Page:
MONDAY, Aug. 21, 2017 (HealthDay News) — The association between sedentary time and mortality varies with level of frailty among adults aged 50 years and older, according to a study published online Aug. 21 in CMAJ, the journal of the Canadian Medical Association.
Using data from 3,141 community-dwelling adults aged 50 years and older, Olga Theou, Ph.D., from Dalhousie University in Halifax, Canada, and colleagues examined the correlation between sedentary behaviors, measured using uniaxial accelerometers, and frailty, which was based on a 46-item frailty index.
The researchers found that sedentary time was not predictive of mortality for people with low levels of frailty (frailty index score ≤ 0.1), regardless of physical activity level (adjusted hazard ratio, 0.90; 95 percent confidence interval, 0.70 to 1.15). Sedentary time was associated with higher mortality among people who were vulnerable (0.1 < frailty index score ≤ 0.2) or frail (frailty index score > 0.2), only for those who were physically inactive (hazard ratio, 1.16 [95 percent confidence interval, 1.02 to 1.33] for those with 0.1 < frailty index score ≤ 0.2; hazard ratio, 1.27 [95 percent confidence interval, 1.11 to 1.46] for 0.2 < frailty index score ≤ 0.3; and hazard ratio, 1.34 [95 percent confidence interval, 1.19 to 1.50] for frailty index score > 0.3).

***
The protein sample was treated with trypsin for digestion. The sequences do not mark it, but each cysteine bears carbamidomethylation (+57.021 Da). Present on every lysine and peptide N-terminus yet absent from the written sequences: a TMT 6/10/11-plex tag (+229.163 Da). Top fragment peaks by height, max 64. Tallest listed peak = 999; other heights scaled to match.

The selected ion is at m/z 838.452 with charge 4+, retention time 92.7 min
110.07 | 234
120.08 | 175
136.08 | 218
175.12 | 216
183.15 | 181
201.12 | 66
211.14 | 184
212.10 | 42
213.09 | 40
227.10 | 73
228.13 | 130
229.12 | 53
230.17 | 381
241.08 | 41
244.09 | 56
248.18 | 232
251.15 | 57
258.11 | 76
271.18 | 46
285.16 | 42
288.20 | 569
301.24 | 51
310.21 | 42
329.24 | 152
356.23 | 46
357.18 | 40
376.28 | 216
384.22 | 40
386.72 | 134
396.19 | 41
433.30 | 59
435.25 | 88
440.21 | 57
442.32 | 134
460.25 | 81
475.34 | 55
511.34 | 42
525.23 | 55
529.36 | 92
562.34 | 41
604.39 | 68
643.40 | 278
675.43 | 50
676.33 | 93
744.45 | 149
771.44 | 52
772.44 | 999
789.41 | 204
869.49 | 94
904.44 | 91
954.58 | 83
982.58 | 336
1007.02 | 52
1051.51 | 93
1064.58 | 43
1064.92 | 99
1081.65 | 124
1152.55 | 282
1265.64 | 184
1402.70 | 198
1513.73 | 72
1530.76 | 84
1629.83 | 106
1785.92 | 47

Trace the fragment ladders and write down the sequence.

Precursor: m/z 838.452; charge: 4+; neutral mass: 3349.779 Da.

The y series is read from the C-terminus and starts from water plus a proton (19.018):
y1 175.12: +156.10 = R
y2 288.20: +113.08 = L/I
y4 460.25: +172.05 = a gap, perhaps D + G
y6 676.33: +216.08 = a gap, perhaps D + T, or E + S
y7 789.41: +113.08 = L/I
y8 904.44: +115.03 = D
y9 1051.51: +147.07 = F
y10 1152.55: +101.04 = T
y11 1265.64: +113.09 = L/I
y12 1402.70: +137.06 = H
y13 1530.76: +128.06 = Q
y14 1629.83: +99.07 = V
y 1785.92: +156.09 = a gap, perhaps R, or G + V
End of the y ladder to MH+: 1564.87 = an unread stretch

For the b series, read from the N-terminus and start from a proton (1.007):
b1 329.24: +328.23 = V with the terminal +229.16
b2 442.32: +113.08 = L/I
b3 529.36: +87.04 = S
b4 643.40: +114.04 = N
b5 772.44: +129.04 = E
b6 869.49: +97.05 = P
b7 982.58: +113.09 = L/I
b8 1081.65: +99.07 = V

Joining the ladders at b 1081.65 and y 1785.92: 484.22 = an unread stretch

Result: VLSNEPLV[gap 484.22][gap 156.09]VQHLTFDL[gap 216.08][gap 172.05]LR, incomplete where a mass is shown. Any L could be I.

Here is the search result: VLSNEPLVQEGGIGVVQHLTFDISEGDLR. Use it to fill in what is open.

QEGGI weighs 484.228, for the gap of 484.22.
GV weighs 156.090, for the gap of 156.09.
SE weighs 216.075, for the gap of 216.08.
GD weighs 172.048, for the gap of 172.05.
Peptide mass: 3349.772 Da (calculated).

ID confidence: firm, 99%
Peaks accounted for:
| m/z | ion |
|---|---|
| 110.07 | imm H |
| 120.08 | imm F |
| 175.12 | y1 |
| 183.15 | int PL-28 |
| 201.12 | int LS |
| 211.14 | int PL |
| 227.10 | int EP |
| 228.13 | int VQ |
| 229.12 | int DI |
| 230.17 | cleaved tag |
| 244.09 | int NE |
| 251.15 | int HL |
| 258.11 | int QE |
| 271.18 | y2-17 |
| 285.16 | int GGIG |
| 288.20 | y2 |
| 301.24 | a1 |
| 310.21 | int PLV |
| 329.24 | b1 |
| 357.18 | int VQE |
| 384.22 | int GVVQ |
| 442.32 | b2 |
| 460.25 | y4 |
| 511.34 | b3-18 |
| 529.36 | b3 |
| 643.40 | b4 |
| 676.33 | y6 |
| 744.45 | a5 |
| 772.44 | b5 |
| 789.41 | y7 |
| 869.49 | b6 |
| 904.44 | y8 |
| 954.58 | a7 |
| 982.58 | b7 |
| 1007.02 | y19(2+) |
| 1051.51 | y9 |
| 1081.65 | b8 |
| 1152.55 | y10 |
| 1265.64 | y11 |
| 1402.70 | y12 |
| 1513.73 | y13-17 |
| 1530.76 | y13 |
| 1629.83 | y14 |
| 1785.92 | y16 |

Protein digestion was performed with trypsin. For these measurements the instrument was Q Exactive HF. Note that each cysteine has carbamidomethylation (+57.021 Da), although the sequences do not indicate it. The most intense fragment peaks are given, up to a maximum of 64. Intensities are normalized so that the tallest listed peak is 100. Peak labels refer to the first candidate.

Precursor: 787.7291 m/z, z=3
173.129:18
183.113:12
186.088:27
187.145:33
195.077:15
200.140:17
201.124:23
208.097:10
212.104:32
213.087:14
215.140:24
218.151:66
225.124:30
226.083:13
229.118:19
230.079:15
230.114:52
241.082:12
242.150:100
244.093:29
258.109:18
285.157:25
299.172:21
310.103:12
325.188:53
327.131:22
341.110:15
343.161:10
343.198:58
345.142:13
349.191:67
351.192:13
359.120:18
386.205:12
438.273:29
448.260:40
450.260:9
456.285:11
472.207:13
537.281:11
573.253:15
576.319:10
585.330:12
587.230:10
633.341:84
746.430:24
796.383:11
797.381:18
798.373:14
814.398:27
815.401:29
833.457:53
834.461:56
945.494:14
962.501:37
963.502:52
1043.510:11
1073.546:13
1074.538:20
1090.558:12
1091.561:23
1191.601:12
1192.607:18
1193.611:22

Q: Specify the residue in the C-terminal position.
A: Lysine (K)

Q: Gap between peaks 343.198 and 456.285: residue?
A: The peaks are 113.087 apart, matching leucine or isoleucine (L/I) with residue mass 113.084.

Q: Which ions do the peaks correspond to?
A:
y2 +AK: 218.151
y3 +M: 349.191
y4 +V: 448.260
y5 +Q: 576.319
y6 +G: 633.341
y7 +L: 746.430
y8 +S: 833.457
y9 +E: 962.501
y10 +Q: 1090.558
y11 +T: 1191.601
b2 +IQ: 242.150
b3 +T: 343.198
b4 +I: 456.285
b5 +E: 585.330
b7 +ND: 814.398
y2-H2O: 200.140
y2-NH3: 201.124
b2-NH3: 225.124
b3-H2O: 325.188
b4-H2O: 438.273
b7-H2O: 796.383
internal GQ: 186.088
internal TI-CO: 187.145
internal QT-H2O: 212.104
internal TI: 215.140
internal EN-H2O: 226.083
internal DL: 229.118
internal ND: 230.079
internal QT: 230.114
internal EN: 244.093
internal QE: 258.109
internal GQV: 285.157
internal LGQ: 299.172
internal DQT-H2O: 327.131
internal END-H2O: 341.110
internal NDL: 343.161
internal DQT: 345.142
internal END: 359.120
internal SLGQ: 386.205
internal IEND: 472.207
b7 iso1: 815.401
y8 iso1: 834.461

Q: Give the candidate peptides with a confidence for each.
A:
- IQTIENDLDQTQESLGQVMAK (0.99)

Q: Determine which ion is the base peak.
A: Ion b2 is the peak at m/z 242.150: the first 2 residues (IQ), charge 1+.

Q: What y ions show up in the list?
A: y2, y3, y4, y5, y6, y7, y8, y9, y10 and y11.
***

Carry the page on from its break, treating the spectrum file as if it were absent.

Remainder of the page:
“The effect of sedentary behaviors on mortality varied by level of frailty,” the authors write. “Adults with the highest frailty level experienced the greatest adverse impact.”
One author disclosed financial ties to the pharmaceutical and nutrition industries.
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